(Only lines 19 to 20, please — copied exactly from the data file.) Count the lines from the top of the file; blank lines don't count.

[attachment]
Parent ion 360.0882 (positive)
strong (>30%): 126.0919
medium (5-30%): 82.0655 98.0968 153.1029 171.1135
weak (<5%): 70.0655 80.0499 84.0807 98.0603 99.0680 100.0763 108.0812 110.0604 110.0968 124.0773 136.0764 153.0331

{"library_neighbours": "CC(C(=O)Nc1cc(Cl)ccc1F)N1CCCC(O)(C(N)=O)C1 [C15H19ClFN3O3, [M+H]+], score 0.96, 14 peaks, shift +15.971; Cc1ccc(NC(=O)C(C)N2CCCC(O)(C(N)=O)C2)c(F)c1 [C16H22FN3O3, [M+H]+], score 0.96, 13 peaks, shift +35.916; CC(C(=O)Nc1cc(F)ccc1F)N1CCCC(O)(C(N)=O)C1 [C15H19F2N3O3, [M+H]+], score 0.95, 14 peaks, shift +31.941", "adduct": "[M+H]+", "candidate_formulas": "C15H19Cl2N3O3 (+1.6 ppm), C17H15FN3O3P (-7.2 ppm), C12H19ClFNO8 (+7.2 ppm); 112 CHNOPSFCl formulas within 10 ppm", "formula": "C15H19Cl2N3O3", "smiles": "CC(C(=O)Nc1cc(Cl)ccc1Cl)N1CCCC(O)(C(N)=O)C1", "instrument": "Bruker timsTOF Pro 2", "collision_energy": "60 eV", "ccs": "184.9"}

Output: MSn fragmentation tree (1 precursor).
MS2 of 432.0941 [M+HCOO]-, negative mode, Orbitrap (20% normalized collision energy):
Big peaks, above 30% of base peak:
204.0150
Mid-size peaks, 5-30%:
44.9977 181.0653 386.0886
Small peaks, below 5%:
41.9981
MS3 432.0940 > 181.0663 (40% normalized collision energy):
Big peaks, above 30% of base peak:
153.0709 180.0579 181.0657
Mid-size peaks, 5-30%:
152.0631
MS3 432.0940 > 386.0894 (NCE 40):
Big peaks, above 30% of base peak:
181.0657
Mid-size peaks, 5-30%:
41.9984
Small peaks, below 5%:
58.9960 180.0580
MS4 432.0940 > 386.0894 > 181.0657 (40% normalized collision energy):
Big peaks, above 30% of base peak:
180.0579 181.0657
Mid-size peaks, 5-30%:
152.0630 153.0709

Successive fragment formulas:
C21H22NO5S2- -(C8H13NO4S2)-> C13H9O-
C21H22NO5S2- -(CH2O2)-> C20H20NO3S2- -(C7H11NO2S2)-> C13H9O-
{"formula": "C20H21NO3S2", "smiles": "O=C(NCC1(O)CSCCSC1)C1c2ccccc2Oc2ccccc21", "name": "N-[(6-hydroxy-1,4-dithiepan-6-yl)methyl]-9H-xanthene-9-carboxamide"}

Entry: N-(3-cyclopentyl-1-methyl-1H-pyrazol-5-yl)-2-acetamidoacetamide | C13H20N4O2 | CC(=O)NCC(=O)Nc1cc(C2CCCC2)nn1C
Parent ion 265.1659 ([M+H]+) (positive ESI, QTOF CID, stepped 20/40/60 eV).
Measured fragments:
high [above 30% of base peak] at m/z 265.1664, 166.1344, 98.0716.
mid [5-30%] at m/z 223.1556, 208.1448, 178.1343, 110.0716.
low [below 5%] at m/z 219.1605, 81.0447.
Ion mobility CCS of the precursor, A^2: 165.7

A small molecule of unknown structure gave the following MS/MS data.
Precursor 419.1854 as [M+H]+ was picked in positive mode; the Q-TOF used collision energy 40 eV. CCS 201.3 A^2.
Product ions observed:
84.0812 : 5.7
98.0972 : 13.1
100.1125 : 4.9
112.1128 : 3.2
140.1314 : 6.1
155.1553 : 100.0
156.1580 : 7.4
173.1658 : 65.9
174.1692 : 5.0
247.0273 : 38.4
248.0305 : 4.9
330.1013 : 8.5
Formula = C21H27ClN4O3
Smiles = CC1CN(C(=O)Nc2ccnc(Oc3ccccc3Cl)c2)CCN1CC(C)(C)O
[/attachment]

MS3 432.0940 > 386.0894 (NCE 40):
Big peaks, above 30% of base peak: